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At 6-foot-3 and 340 pounds, Sam Adams is a little hard to miss. But the Arizona Cardinals' blockers couldn't seem to lay a glove on him Sunday.

The Buffalo Bills defensive tackle spent a lot of time in the Cardinals' backfield. On one play, he almost stole the handoff from Arizona quarterback Josh McCown to running back Emmitt Smith.

Adams has remarkable quickness for a man his size, but he was off the ball so fast Sunday the Cardinals must have wondered if he knew the snap count.

"A lot of people think I guess (on the snap), but I watch the ball," said Adams, who finished with six tackles and created opportunities for others to make plays. "That's one of my blessings as a football player. I have good reaction. I'm explosive.

"I was tuned in and focused. But it wasn't about me. It was about everyone collectively, all 11 of us stepping up and doing what we do best to make the plays we needed to win the game."

Indeed, Adams was a part of a dominant effort by the entire Bills defense, which put a blanket over the Cardinals' offense during a 38-14 victory.

The high winds swirling through Ralph Wilson Stadium didn't help the Cardinals' ability to move the ball. But the Bills' defense provided more resistance than the weather.

The Cardinals were forced to punt 10 times in 14 offensive possessions. Buffalo held Arizona to five plays or less on 11 offensive series, including eight three-and-outs.

The Cardinals had 130 yards on their two scoring drives (the last coming in garbage time) but gained just 83 yards on 12 other possessions.

"They played extremely well," Bills coach Mike Mularkey said of his defense. "The two drives that (the Cardinals) did get touchdowns on, I think it was in large part some of the things we did. Not being in position, one or two guys, on each drive that really made the difference.

"But the defense was very, very stout, very confident in what they're doing. When they're in the right place at the right time, just like they did in practice, it was tough to move the ball on them, especially in those conditions."

The Bills' defense was most impressive during the second and third quarters when the Cardinals' offense had the wind at its back.

Despite starting five straight drives near midfield or in Bills territory, the Cardinals managed just one touchdown. Three other possessions ended with punts and another ended on a missed 64-yard field goal at the end of the first half.

"In those situations, we have to step up to that," Adams said. "When they start at midfield, that's a short field for them. They go 20, 30 yards and they're in field-goal range. It was a test (Sunday), but we were prepared for it."

The Cardinals weren't able to take advantage of good field position because the Bills' defense bottled up the running game, and gave McCown a heavy dose of blitzes.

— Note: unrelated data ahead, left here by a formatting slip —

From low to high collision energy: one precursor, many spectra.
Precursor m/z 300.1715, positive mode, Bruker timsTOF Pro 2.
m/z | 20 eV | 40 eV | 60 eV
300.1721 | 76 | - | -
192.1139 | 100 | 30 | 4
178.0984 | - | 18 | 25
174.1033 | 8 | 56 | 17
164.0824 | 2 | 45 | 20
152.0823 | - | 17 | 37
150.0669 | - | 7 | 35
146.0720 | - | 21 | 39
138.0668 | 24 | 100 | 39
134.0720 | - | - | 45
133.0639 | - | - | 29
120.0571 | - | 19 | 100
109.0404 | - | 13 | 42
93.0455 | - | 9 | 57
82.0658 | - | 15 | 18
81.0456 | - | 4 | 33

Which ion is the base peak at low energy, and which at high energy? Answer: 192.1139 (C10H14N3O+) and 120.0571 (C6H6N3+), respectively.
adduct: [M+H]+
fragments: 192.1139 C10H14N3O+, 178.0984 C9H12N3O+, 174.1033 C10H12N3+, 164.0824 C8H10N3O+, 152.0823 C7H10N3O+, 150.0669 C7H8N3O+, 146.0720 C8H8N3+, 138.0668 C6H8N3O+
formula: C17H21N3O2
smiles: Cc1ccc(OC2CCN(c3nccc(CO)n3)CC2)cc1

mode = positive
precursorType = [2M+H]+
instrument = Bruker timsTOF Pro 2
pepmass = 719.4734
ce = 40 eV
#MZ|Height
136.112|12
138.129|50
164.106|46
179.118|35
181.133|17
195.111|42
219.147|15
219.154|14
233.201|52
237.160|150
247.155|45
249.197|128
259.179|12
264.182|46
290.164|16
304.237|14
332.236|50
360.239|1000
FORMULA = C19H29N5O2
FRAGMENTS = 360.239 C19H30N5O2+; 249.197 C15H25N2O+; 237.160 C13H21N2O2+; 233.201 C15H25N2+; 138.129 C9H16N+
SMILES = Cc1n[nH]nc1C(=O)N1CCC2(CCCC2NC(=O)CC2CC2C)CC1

McCown seemed bewildered by whatever Bills defensive coordinator Jerry Gray threw at him. McCown was sacked just three times, but he was under tremendous pressure all day.

"Jerry just said, 'Go get him,' and that's what we did," said Adams, who played a larger role in the pass rush than he had this year. "We were able to put a little bit of pressure on him. We started out a little slow. Gave up too many yards on the ground. But when it came time to get there, we were there."

Thanks to some strong play over the past three games, the Bills' defense is No. 1 in the AFC and tied for second in the NFL. Buffalo has held five of its seven opponents under 300 total yards.

Of course, the Bills' last three opponents (Miami, Baltimore and Arizona) rank among the worst offenses in the league. But the defense can prove its ranking is no fluke against the New York Jets on Sunday.

Jets quarterback Chad Pennington burned the Bills for 304 passing yards last month, and the Jets converted 57 percent of their third downs (8 of 14) en route to a 16-14, come-from-behind win.

But the Bills have given up an average of just 82 net passing yards and limited opponents' third-down success rate to 31.7 percent over the last three games.

The Bills' secondary also will be more prepared for Pennington with strong safety Lawyer Milloy, and possibly cornerback Troy Vincent, back in the lineup.

"We have experienced guys that we can disguise a little better," Mularkey said. "When you have a Lawyer Milloy I think you're already better off as far as a feel thing. You can tell in practice how fast things are happening back there and the communication that goes on with all those guys. I know we'll be better off. We obviously got stung the last time we played these guys with the passing game. We've addressed it, and we've been better since then."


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